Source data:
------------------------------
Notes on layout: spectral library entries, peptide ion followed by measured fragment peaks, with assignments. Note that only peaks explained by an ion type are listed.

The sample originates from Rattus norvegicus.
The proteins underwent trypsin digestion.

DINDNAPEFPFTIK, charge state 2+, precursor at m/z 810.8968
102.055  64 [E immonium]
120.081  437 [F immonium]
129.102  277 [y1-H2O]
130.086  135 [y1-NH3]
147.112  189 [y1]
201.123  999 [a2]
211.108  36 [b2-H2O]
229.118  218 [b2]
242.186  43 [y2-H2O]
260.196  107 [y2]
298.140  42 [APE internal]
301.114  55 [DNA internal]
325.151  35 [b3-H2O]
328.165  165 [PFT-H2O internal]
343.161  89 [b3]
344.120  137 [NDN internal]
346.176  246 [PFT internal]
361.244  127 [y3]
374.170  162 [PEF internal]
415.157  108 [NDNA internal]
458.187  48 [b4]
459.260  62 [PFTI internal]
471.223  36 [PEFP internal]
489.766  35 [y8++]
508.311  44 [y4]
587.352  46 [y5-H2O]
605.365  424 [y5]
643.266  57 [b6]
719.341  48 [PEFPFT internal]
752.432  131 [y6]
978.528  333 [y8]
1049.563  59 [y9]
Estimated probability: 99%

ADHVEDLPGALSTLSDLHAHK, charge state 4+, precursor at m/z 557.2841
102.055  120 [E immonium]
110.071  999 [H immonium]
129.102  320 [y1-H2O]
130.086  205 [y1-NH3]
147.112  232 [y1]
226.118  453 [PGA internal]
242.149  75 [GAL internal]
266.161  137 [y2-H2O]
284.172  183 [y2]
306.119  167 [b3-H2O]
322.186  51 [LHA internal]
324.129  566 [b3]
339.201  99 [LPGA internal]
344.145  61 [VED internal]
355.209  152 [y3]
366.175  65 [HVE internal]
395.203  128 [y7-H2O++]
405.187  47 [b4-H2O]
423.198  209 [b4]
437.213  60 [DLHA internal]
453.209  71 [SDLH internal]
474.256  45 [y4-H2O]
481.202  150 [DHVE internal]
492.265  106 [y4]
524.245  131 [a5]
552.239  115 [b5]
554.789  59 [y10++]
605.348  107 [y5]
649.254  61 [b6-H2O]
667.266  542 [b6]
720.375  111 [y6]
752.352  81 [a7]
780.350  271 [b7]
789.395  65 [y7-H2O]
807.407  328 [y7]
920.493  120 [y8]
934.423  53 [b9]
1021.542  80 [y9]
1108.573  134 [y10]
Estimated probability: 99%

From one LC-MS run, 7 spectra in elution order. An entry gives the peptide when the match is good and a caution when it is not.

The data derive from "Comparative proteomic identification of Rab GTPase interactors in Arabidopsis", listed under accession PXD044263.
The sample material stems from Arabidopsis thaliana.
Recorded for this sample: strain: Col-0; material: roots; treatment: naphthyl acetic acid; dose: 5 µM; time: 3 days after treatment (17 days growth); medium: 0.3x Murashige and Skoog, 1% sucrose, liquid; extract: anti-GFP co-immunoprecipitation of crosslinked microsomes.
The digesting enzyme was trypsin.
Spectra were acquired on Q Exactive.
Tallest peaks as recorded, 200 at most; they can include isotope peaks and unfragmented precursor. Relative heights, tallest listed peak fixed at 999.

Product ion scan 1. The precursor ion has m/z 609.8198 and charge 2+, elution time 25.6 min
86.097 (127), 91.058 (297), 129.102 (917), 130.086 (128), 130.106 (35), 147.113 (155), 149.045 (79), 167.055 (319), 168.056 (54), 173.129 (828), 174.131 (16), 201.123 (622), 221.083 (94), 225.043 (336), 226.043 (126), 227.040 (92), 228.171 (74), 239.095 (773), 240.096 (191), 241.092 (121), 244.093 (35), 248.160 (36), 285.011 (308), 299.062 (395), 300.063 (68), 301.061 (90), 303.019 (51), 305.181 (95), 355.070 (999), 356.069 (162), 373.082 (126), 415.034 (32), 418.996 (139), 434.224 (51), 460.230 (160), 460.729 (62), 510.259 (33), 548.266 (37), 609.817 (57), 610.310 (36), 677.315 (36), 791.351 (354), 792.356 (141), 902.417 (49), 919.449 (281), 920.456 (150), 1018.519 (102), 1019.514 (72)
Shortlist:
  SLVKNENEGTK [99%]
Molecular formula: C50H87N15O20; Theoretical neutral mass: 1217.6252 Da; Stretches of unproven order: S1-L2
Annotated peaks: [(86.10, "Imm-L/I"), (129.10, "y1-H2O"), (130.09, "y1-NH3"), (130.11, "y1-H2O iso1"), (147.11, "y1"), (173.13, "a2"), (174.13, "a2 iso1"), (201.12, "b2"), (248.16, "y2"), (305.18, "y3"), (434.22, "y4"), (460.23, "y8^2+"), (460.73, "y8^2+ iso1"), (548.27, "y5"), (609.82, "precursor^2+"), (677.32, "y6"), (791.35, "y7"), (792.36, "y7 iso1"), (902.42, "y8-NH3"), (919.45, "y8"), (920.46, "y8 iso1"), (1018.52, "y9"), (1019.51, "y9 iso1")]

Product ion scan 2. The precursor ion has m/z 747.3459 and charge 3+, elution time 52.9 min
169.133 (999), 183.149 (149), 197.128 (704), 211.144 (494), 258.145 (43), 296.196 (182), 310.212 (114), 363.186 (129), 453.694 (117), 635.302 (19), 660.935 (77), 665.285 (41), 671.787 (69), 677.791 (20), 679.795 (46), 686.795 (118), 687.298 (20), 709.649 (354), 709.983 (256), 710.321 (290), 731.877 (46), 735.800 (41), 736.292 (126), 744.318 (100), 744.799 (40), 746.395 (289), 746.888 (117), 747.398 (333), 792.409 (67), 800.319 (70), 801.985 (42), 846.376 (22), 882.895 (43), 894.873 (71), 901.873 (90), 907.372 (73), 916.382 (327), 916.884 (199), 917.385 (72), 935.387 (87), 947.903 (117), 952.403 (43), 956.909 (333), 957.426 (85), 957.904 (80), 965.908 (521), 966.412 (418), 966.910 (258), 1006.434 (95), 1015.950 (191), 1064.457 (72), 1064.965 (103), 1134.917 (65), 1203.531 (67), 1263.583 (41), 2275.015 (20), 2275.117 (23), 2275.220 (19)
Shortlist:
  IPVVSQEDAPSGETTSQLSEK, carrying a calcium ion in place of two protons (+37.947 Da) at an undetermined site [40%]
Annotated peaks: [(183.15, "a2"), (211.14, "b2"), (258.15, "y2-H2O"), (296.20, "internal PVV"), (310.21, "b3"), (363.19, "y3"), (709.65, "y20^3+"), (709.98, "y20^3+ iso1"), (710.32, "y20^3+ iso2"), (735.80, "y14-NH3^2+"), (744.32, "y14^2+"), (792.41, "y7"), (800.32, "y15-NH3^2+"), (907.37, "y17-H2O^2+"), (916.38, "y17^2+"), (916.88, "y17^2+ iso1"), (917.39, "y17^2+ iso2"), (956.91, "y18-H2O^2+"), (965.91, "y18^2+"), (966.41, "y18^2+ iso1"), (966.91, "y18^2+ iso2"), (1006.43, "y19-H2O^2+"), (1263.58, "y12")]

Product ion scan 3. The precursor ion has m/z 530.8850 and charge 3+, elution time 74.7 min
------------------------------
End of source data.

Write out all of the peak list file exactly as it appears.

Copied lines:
Notes on layout: spectral library entries, peptide ion followed by measured fragment peaks, with assignments. Note that only peaks explained by an ion type are listed.

The sample originates from Rattus norvegicus.
The proteins underwent trypsin digestion.

DINDNAPEFPFTIK, charge state 2+, precursor at m/z 810.8968
102.055  64 [E immonium]
120.081  437 [F immonium]
129.102  277 [y1-H2O]
130.086  135 [y1-NH3]
147.112  189 [y1]
201.123  999 [a2]
211.108  36 [b2-H2O]
229.118  218 [b2]
242.186  43 [y2-H2O]
260.196  107 [y2]
298.140  42 [APE internal]
301.114  55 [DNA internal]
325.151  35 [b3-H2O]
328.165  165 [PFT-H2O internal]
343.161  89 [b3]
344.120  137 [NDN internal]
346.176  246 [PFT internal]
361.244  127 [y3]
374.170  162 [PEF internal]
415.157  108 [NDNA internal]
458.187  48 [b4]
459.260  62 [PFTI internal]
471.223  36 [PEFP internal]
489.766  35 [y8++]
508.311  44 [y4]
587.352  46 [y5-H2O]
605.365  424 [y5]
643.266  57 [b6]
719.341  48 [PEFPFT internal]
752.432  131 [y6]
978.528  333 [y8]
1049.563  59 [y9]
Estimated probability: 99%

ADHVEDLPGALSTLSDLHAHK, charge state 4+, precursor at m/z 557.2841
102.055  120 [E immonium]
110.071  999 [H immonium]
129.102  320 [y1-H2O]
130.086  205 [y1-NH3]
147.112  232 [y1]
226.118  453 [PGA internal]
242.149  75 [GAL internal]
266.161  137 [y2-H2O]
284.172  183 [y2]
306.119  167 [b3-H2O]
322.186  51 [LHA internal]
324.129  566 [b3]
339.201  99 [LPGA internal]
344.145  61 [VED internal]
355.209  152 [y3]
366.175  65 [HVE internal]
395.203  128 [y7-H2O++]
405.187  47 [b4-H2O]
423.198  209 [b4]
437.213  60 [DLHA internal]
453.209  71 [SDLH internal]
474.256  45 [y4-H2O]
481.202  150 [DHVE internal]
492.265  106 [y4]
524.245  131 [a5]
552.239  115 [b5]
554.789  59 [y10++]
605.348  107 [y5]
649.254  61 [b6-H2O]
667.266  542 [b6]
720.375  111 [y6]
752.352  81 [a7]
780.350  271 [b7]
789.395  65 [y7-H2O]
807.407  328 [y7]
920.493  120 [y8]
934.423  53 [b9]
1021.542  80 [y9]
1108.573  134 [y10]
Estimated probability: 99%

From one LC-MS run, 7 spectra in elution order. An entry gives the peptide when the match is good and a caution when it is not.

The data derive from "Comparative proteomic identification of Rab GTPase interactors in Arabidopsis", listed under accession PXD044263.
The sample material stems from Arabidopsis thaliana.
Recorded for this sample: strain: Col-0; material: roots; treatment: naphthyl acetic acid; dose: 5 µM; time: 3 days after treatment (17 days growth); medium: 0.3x Murashige and Skoog, 1% sucrose, liquid; extract: anti-GFP co-immunoprecipitation of crosslinked microsomes.
The digesting enzyme was trypsin.
Spectra were acquired on Q Exactive.
Tallest peaks as recorded, 200 at most; they can include isotope peaks and unfragmented precursor. Relative heights, tallest listed peak fixed at 999.

Product ion scan 1. The precursor ion has m/z 609.8198 and charge 2+, elution time 25.6 min
86.097 (127), 91.058 (297), 129.102 (917), 130.086 (128), 130.106 (35), 147.113 (155), 149.045 (79), 167.055 (319), 168.056 (54), 173.129 (828), 174.131 (16), 201.123 (622), 221.083 (94), 225.043 (336), 226.043 (126), 227.040 (92), 228.171 (74), 239.095 (773), 240.096 (191), 241.092 (121), 244.093 (35), 248.160 (36), 285.011 (308), 299.062 (395), 300.063 (68), 301.061 (90), 303.019 (51), 305.181 (95), 355.070 (999), 356.069 (162), 373.082 (126), 415.034 (32), 418.996 (139), 434.224 (51), 460.230 (160), 460.729 (62), 510.259 (33), 548.266 (37), 609.817 (57), 610.310 (36), 677.315 (36), 791.351 (354), 792.356 (141), 902.417 (49), 919.449 (281), 920.456 (150), 1018.519 (102), 1019.514 (72)
Shortlist:
  SLVKNENEGTK [99%]
Molecular formula: C50H87N15O20; Theoretical neutral mass: 1217.6252 Da; Stretches of unproven order: S1-L2
Annotated peaks: [(86.10, "Imm-L/I"), (129.10, "y1-H2O"), (130.09, "y1-NH3"), (130.11, "y1-H2O iso1"), (147.11, "y1"), (173.13, "a2"), (174.13, "a2 iso1"), (201.12, "b2"), (248.16, "y2"), (305.18, "y3"), (434.22, "y4"), (460.23, "y8^2+"), (460.73, "y8^2+ iso1"), (548.27, "y5"), (609.82, "precursor^2+"), (677.32, "y6"), (791.35, "y7"), (792.36, "y7 iso1"), (902.42, "y8-NH3"), (919.45, "y8"), (920.46, "y8 iso1"), (1018.52, "y9"), (1019.51, "y9 iso1")]

Product ion scan 2. The precursor ion has m/z 747.3459 and charge 3+, elution time 52.9 min
169.133 (999), 183.149 (149), 197.128 (704), 211.144 (494), 258.145 (43), 296.196 (182), 310.212 (114), 363.186 (129), 453.694 (117), 635.302 (19), 660.935 (77), 665.285 (41), 671.787 (69), 677.791 (20), 679.795 (46), 686.795 (118), 687.298 (20), 709.649 (354), 709.983 (256), 710.321 (290), 731.877 (46), 735.800 (41), 736.292 (126), 744.318 (100), 744.799 (40), 746.395 (289), 746.888 (117), 747.398 (333), 792.409 (67), 800.319 (70), 801.985 (42), 846.376 (22), 882.895 (43), 894.873 (71), 901.873 (90), 907.372 (73), 916.382 (327), 916.884 (199), 917.385 (72), 935.387 (87), 947.903 (117), 952.403 (43), 956.909 (333), 957.426 (85), 957.904 (80), 965.908 (521), 966.412 (418), 966.910 (258), 1006.434 (95), 1015.950 (191), 1064.457 (72), 1064.965 (103), 1134.917 (65), 1203.531 (67), 1263.583 (41), 2275.015 (20), 2275.117 (23), 2275.220 (19)
Shortlist:
  IPVVSQEDAPSGETTSQLSEK, carrying a calcium ion in place of two protons (+37.947 Da) at an undetermined site [40%]
Annotated peaks: [(183.15, "a2"), (211.14, "b2"), (258.15, "y2-H2O"), (296.20, "internal PVV"), (310.21, "b3"), (363.19, "y3"), (709.65, "y20^3+"), (709.98, "y20^3+ iso1"), (710.32, "y20^3+ iso2"), (735.80, "y14-NH3^2+"), (744.32, "y14^2+"), (792.41, "y7"), (800.32, "y15-NH3^2+"), (907.37, "y17-H2O^2+"), (916.38, "y17^2+"), (916.88, "y17^2+ iso1"), (917.39, "y17^2+ iso2"), (956.91, "y18-H2O^2+"), (965.91, "y18^2+"), (966.41, "y18^2+ iso1"), (966.91, "y18^2+ iso2"), (1006.43, "y19-H2O^2+"), (1263.58, "y12")]

Product ion scan 3. The precursor ion has m/z 530.8850 and charge 3+, elution time 74.7 min